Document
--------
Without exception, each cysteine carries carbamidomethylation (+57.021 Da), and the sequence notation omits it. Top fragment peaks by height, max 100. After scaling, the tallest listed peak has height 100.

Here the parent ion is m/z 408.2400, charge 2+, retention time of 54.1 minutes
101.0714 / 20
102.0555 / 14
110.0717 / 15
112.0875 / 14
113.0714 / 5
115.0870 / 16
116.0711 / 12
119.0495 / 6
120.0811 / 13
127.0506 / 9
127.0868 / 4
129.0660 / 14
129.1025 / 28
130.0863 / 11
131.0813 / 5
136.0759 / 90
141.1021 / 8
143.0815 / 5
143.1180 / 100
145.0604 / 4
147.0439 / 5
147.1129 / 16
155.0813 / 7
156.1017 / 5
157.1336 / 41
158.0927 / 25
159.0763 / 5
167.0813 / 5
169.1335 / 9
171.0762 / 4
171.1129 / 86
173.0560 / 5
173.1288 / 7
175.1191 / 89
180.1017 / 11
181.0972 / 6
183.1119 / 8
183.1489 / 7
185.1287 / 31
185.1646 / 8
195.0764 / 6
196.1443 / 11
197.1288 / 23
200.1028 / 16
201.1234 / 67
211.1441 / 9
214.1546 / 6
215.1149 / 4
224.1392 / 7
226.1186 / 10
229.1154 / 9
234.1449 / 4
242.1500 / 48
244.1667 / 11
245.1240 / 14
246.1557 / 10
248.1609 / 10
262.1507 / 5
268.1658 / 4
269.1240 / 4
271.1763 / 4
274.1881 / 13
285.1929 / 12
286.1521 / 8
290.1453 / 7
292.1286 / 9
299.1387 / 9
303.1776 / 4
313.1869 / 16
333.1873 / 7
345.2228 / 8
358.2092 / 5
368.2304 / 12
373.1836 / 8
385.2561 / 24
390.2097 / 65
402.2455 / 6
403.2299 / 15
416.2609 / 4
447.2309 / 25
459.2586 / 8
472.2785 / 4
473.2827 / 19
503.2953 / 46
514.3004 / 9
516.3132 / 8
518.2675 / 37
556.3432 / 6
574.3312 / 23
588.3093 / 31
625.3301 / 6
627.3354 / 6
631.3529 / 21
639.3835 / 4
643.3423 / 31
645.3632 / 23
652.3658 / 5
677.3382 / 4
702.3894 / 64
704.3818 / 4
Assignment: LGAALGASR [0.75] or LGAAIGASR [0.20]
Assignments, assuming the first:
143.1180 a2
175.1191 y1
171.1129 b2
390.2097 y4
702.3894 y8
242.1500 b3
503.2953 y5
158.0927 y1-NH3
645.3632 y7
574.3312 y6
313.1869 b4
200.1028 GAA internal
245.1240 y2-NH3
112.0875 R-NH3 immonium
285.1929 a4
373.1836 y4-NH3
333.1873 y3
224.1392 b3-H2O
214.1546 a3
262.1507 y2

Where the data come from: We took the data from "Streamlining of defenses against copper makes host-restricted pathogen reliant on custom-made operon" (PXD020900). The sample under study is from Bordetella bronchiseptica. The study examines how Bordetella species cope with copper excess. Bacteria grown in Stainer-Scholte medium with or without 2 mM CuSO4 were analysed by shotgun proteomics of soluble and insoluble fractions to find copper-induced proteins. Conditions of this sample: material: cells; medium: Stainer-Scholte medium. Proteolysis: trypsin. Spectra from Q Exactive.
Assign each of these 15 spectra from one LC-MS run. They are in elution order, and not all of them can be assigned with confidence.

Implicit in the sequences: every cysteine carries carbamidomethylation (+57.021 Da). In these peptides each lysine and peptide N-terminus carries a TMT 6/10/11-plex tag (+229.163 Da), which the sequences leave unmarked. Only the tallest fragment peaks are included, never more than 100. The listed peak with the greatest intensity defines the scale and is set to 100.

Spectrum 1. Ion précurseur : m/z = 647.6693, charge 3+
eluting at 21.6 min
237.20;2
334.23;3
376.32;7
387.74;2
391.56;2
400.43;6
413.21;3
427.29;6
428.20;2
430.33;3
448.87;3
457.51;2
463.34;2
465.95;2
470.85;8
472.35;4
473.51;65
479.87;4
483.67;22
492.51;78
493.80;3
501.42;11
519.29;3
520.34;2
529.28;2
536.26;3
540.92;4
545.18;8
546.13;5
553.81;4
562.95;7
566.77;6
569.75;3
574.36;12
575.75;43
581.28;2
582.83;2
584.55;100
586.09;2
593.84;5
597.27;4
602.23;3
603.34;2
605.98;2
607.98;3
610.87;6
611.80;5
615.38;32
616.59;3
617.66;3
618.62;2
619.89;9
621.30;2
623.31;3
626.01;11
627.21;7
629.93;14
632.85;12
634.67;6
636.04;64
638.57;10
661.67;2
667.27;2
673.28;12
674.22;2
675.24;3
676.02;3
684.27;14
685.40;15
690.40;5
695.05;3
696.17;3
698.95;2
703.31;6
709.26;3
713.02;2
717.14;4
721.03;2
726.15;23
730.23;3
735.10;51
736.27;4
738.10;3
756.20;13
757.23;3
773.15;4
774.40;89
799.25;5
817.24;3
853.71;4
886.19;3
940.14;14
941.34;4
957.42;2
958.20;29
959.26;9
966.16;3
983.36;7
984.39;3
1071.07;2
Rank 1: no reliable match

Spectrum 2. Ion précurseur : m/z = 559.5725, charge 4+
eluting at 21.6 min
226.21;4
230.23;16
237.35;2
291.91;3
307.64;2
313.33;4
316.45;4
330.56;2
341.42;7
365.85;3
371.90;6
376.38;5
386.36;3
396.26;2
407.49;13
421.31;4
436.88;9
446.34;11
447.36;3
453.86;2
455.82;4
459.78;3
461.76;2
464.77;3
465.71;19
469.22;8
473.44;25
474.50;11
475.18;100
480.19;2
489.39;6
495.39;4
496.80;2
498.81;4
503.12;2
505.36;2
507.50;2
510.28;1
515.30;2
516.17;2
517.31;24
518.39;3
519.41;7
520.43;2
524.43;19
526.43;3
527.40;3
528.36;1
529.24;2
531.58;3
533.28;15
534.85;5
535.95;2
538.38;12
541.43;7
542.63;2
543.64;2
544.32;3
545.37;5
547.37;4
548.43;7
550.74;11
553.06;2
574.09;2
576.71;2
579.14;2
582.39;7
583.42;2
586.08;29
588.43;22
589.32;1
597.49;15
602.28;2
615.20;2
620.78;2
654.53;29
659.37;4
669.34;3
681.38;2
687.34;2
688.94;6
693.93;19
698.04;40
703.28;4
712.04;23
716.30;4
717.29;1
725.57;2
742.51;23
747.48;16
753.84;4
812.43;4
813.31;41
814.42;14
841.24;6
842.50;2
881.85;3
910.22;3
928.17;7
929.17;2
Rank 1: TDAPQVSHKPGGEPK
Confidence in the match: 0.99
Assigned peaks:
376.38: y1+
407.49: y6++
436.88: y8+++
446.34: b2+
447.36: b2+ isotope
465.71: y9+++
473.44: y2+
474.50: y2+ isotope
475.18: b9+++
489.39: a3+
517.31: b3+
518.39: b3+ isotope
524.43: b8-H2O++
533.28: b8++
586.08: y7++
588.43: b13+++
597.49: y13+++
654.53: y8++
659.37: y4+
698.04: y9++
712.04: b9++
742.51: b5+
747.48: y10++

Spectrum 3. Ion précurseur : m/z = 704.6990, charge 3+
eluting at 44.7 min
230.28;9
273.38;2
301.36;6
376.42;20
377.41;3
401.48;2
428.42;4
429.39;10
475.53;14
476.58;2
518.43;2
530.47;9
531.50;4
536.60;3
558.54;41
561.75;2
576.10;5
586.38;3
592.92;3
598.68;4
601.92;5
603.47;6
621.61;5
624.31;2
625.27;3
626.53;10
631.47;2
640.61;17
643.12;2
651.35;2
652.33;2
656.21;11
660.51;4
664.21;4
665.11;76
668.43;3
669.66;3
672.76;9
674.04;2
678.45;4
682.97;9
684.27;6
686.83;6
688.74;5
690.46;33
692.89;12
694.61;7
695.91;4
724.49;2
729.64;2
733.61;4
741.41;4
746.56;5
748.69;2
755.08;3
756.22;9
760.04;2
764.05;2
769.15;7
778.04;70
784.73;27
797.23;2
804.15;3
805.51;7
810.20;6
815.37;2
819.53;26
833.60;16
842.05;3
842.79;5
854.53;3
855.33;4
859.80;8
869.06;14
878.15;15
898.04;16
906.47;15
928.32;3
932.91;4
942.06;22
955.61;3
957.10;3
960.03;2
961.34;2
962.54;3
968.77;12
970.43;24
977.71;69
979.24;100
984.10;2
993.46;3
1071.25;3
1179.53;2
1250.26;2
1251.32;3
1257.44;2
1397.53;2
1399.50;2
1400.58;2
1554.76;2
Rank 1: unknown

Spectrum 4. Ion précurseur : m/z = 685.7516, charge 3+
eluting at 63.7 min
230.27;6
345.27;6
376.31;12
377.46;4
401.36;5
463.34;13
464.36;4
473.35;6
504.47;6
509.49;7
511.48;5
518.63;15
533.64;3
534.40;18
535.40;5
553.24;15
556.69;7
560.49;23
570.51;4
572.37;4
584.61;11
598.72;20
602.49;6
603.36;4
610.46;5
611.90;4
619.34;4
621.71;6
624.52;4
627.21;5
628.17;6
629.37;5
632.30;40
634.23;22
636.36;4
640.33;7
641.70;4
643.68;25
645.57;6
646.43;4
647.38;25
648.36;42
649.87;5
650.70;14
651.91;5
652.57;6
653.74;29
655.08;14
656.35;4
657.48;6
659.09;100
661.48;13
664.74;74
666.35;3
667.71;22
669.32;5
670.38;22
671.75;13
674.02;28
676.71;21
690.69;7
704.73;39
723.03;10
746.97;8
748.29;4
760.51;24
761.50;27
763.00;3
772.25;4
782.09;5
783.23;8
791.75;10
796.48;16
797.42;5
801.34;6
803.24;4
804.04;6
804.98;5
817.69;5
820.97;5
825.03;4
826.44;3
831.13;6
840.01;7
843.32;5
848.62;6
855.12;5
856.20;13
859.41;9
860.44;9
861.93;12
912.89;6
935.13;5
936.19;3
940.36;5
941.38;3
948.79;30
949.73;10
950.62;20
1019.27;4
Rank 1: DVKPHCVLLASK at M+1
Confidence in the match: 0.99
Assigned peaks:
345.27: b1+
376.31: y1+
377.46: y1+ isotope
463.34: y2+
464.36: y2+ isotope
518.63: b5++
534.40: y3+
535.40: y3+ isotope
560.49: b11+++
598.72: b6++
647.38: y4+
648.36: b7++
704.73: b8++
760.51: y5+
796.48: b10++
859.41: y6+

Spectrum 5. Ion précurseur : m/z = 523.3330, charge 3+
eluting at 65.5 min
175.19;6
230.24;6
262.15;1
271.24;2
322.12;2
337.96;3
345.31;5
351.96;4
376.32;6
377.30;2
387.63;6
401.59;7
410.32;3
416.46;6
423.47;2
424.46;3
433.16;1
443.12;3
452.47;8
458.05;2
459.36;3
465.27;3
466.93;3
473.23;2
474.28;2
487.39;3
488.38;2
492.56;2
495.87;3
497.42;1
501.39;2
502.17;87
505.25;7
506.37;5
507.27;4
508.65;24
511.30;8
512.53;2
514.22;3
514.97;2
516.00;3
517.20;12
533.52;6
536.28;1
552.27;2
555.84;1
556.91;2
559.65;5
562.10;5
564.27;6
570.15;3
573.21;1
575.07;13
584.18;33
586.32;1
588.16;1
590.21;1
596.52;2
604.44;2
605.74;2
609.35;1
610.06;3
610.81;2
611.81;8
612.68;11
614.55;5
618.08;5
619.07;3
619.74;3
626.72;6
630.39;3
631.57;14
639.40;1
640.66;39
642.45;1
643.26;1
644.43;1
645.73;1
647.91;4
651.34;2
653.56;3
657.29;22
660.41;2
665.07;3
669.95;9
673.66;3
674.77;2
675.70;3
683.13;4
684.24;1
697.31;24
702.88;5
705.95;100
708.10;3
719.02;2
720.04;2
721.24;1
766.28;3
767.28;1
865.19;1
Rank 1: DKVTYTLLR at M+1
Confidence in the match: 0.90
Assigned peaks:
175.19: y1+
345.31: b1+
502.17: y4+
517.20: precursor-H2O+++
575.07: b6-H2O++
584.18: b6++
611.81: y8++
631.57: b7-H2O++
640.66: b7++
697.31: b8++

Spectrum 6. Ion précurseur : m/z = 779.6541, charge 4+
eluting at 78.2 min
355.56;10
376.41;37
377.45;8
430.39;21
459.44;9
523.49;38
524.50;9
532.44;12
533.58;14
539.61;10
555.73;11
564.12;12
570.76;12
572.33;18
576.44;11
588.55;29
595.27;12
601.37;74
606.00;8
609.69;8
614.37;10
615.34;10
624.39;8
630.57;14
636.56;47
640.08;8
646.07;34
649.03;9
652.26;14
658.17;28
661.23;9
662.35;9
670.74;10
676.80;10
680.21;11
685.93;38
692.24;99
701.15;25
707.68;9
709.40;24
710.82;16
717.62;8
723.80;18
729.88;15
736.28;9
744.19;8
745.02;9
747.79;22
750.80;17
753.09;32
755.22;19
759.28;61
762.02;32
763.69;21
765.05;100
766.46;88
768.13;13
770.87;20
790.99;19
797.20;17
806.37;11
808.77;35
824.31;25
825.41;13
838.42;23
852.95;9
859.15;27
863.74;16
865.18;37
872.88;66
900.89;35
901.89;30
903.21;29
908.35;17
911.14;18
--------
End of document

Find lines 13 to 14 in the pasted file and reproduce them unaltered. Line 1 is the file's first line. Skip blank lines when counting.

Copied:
127.0868 / 4
129.0660 / 14